I’m not a big fan of found footage films, but this one seems like it’s got a solid foundation, some wicked-looking (probable) werewolves and a ton of snow. Have a look at the backer rewards (there’s some neat stuff in there) and contribute if you can!
Here’s a little something to bolster the spirits of anyone bummed out by the Worgen-less Warcraft movie. French cosplayers Shoko & Jérôme collaborated on this Worgen cosplay in 2010, for the Cataclysm expansion launch in Paris. From Shoko’s description on their Facebook gallery for the costume:
Jerôme made the foam base, the legs system, the fur. I made the coating, painting, effects on fur, the resin eyes and gems, teeth and claws.
You can see more photos of this great cosplay in that gallery, and more of their excellent genre-spanning work in their photostream and on Cosplay.com.
Photo credit: Red Nova
It has long been a source of anguish for me that the film adaptation of World of Warcraft is being shot in my town, and even has a production codename based on the neighbourhood where I work. It makes me writhe with anxiety to think that literally minutes away from where I sit for 40 hours a week, there might be a warehouse or a closed set in which someone is doing insanely cool shit while wearing a practical Worgen suit. The fact that these things are purposely executed in a way that keeps nitwits like me (and our cameras) off the set seems like a poor excuse, especially for someone running a web site called “Werewolf News”. The Underworld films were shot here too, and yet I’ve never seen a Lycan suit in person. If I was a cop I’d have to turn in my damn badge.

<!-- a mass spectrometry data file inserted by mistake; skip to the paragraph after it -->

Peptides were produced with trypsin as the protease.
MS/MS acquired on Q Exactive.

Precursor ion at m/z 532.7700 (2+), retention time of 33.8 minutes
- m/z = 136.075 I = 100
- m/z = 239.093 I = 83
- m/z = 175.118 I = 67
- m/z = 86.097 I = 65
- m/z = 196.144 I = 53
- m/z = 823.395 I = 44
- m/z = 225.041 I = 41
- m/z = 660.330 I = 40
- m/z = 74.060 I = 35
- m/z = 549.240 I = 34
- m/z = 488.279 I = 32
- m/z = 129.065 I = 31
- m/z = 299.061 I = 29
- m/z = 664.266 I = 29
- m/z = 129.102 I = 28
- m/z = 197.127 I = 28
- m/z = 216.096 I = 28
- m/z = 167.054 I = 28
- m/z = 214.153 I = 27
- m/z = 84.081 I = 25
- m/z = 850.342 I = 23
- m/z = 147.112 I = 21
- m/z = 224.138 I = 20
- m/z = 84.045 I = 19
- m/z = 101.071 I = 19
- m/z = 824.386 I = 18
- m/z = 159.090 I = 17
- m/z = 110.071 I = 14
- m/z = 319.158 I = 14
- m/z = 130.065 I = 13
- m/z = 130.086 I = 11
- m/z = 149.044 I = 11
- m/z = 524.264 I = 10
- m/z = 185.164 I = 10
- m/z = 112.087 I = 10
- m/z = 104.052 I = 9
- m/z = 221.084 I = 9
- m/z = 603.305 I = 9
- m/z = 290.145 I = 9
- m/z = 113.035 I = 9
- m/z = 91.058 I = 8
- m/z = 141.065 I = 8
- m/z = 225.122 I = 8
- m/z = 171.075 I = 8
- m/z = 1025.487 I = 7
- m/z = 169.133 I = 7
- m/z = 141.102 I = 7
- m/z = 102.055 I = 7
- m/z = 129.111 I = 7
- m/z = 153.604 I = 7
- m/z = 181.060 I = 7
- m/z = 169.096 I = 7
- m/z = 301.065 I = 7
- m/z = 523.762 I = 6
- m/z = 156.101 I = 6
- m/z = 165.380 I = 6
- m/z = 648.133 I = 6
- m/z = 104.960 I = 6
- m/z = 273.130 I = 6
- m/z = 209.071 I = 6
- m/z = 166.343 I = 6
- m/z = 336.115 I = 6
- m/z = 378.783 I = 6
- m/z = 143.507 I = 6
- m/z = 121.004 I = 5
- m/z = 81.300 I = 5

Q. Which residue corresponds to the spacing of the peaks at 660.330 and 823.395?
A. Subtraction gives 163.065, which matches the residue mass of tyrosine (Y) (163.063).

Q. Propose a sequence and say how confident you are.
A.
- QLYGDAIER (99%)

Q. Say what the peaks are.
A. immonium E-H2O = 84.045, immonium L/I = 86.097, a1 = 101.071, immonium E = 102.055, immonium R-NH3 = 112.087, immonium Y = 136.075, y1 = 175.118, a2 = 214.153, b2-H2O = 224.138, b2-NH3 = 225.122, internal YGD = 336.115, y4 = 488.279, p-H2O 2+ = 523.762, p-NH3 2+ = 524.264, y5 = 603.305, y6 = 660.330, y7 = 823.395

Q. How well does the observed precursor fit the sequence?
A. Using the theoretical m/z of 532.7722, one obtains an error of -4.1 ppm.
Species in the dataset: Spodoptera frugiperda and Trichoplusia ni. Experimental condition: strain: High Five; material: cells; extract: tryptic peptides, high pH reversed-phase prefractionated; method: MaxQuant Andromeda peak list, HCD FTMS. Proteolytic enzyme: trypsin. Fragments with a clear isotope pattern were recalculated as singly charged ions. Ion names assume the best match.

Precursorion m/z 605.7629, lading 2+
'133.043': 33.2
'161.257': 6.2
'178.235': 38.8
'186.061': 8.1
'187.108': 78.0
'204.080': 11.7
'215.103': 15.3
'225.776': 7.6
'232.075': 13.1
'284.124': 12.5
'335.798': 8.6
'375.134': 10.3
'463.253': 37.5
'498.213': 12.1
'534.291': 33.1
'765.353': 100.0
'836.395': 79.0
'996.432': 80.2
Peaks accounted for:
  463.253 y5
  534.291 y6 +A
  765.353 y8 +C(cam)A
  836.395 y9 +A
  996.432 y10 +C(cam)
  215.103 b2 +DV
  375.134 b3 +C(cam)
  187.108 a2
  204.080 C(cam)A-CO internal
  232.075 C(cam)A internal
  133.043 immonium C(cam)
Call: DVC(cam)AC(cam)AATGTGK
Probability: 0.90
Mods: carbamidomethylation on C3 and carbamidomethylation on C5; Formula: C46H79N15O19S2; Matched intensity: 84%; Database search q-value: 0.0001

This is why I’m less bothered than you might think by the news out of BlizzCon that the World of Warcraft film will be based on the original 1994 game, which contains zero (0) Worgen. There will be orcs, of course. Probably trolls and goblins as well, and I believe some of the heavier Horde units rode around on giant wolves, but as long been established on this web site, giant wolves are 1) not very interesting and 2) definitely not werewolves.
That doesn’t mean we’ll never see tailless bipedal werewolf people in a Warcraft film. If this first film succeeds at the 2016 box office (and how could it not? Films based on video game franchises always do well), it’s likely that they’ll expand the scope of any sequels to include plots and characters from more recent entries in the game’s universe. The introduction of the Worgen race was a major point of the Cataclysm expansion, so it’s not unreasonable to think they’ll have a presence in a future Warcraft film. For now, however, the big screen will remain Worgen-less, which is disappointing, but which also means I can stop hyperventilating whenever I see a film crew setting up on the edge of a wooded area.